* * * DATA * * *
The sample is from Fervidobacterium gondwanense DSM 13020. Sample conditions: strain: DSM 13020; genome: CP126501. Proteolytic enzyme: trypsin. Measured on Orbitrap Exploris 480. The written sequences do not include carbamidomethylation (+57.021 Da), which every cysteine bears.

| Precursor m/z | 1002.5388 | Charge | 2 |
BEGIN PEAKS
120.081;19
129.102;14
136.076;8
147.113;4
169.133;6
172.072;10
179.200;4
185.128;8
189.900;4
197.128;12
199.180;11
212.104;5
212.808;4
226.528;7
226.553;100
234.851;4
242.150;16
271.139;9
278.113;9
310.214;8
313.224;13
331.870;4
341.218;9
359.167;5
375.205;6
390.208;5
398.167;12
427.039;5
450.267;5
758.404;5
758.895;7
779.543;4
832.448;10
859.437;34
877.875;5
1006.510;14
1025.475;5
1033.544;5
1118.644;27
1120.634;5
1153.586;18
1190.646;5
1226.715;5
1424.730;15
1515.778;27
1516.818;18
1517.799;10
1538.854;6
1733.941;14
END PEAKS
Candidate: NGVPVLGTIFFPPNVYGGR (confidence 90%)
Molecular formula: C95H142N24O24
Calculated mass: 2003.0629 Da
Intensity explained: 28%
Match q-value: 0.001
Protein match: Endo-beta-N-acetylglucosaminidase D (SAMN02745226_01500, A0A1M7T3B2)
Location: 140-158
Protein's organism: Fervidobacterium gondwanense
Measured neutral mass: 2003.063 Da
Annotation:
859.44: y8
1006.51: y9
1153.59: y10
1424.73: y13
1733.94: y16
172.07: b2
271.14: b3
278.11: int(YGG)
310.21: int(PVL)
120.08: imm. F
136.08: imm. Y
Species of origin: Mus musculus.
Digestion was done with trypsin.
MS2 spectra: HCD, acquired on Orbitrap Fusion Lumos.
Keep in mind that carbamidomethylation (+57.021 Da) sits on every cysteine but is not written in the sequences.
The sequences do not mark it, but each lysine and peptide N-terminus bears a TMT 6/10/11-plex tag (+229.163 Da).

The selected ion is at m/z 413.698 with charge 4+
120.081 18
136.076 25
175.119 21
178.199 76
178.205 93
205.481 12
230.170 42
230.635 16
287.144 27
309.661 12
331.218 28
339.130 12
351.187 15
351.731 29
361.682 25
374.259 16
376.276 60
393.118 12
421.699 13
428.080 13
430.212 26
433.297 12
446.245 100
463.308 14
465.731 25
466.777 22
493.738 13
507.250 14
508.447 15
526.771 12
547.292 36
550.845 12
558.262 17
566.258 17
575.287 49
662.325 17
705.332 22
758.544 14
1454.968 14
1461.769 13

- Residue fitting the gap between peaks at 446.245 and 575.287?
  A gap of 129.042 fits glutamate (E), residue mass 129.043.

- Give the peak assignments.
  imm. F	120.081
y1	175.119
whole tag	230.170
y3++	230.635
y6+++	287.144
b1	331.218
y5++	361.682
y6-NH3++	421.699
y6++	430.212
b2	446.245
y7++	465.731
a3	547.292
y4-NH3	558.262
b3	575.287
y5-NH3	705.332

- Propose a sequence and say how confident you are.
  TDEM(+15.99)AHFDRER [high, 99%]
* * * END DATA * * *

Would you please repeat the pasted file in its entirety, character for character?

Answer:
The sample is from Fervidobacterium gondwanense DSM 13020. Sample conditions: strain: DSM 13020; genome: CP126501. Proteolytic enzyme: trypsin. Measured on Orbitrap Exploris 480. The written sequences do not include carbamidomethylation (+57.021 Da), which every cysteine bears.

| Precursor m/z | 1002.5388 | Charge | 2 |
BEGIN PEAKS
120.081;19
129.102;14
136.076;8
147.113;4
169.133;6
172.072;10
179.200;4
185.128;8
189.900;4
197.128;12
199.180;11
212.104;5
212.808;4
226.528;7
226.553;100
234.851;4
242.150;16
271.139;9
278.113;9
310.214;8
313.224;13
331.870;4
341.218;9
359.167;5
375.205;6
390.208;5
398.167;12
427.039;5
450.267;5
758.404;5
758.895;7
779.543;4
832.448;10
859.437;34
877.875;5
1006.510;14
1025.475;5
1033.544;5
1118.644;27
1120.634;5
1153.586;18
1190.646;5
1226.715;5
1424.730;15
1515.778;27
1516.818;18
1517.799;10
1538.854;6
1733.941;14
END PEAKS
Candidate: NGVPVLGTIFFPPNVYGGR (confidence 90%)
Molecular formula: C95H142N24O24
Calculated mass: 2003.0629 Da
Intensity explained: 28%
Match q-value: 0.001
Protein match: Endo-beta-N-acetylglucosaminidase D (SAMN02745226_01500, A0A1M7T3B2)
Location: 140-158
Protein's organism: Fervidobacterium gondwanense
Measured neutral mass: 2003.063 Da
Annotation:
859.44: y8
1006.51: y9
1153.59: y10
1424.73: y13
1733.94: y16
172.07: b2
271.14: b3
278.11: int(YGG)
310.21: int(PVL)
120.08: imm. F
136.08: imm. Y
Species of origin: Mus musculus.
Digestion was done with trypsin.
MS2 spectra: HCD, acquired on Orbitrap Fusion Lumos.
Keep in mind that carbamidomethylation (+57.021 Da) sits on every cysteine but is not written in the sequences.
The sequences do not mark it, but each lysine and peptide N-terminus bears a TMT 6/10/11-plex tag (+229.163 Da).

The selected ion is at m/z 413.698 with charge 4+
120.081 18
136.076 25
175.119 21
178.199 76
178.205 93
205.481 12
230.170 42
230.635 16
287.144 27
309.661 12
331.218 28
339.130 12
351.187 15
351.731 29
361.682 25
374.259 16
376.276 60
393.118 12
421.699 13
428.080 13
430.212 26
433.297 12
446.245 100
463.308 14
465.731 25
466.777 22
493.738 13
507.250 14
508.447 15
526.771 12
547.292 36
550.845 12
558.262 17
566.258 17
575.287 49
662.325 17
705.332 22
758.544 14
1454.968 14
1461.769 13

- Residue fitting the gap between peaks at 446.245 and 575.287?
  A gap of 129.042 fits glutamate (E), residue mass 129.043.

- Give the peak assignments.
  imm. F	120.081
y1	175.119
whole tag	230.170
y3++	230.635
y6+++	287.144
b1	331.218
y5++	361.682
y6-NH3++	421.699
y6++	430.212
b2	446.245
y7++	465.731
a3	547.292
y4-NH3	558.262
b3	575.287
y5-NH3	705.332

- Propose a sequence and say how confident you are.
  TDEM(+15.99)AHFDRER [high, 99%]